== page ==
Keywords: Fertiliser records, nutrient balance sheet, nutrient accounting, traceability, crop assurance.
These years there is an increasing interest in systems which are capable of recording all the activities the farmer carries out in the field. The reason for this interest is that the farmer is increasingly facing demands for documentation on all events from sowing to harvesting.
In several European countries environmental restrictions have been imposed on farming, and the farmer’s recordings form part of the control measures, checking whether his way of cultivation complies with legislation.
The records are also used to estimate the consumption of inputs which the farmer has to send to the authorities.
The feedstuffs trade also demands documentation, showing that the products have been produced in accordance with the agreed guidelines. Food safety is essential. There is an increasing demand for an opportunity to trace a product from the cold counter in the supermarket back to the primary producer. This is called traceability and traceability also calls for recordings to be made by the farmer.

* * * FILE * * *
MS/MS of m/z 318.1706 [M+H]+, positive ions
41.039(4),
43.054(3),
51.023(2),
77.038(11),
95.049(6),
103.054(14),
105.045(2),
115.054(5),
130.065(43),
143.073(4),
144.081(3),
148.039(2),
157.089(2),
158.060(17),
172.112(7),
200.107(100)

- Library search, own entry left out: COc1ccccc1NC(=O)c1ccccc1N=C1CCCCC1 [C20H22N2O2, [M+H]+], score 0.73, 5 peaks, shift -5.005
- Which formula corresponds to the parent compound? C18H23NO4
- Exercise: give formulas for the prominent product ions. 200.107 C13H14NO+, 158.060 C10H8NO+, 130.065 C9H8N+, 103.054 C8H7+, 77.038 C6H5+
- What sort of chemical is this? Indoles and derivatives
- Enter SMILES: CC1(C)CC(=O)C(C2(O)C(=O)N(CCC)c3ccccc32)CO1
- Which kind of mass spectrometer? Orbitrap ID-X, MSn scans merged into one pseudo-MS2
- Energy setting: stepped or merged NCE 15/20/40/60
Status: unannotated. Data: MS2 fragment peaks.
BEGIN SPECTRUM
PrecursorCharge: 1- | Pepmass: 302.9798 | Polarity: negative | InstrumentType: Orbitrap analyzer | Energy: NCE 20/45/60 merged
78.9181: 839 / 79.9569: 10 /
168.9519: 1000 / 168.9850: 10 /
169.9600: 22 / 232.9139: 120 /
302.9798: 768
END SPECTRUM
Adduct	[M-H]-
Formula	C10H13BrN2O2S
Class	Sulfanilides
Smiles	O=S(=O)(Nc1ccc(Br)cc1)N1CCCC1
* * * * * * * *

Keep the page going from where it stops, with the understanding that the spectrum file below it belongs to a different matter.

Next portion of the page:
The demands for recordings are fairly new for the farmers. The following paper describes some of the factors that may motivate the farmers to make proper recordings. A survey shows how farmers in Denmark, the United Kingdom and Holland can make their records. The results of extensive analyses in Holland are described, based on the farmers’ recordings.
Ole MÃƒÂ¸ller Hansen, The Danish Agricultural Advisory Centre, 8200 Ãƒâ€¦rhus N, Denmark
J A Breembroek, GIBO Groep, Accounting and Advisory organisation, NL 6800 KB, Arnhem, The Netherlands
Dr Kathy Lewis, Agriculture & Environment Research Unit, University of Hertfordshire, UK
S R M Janssens, Agricultural Economic Research Institute (LEI), NL 2502 LS, Den Haag, The Netherlands
36 pages, 10 tables, 13 figures, 12 refs.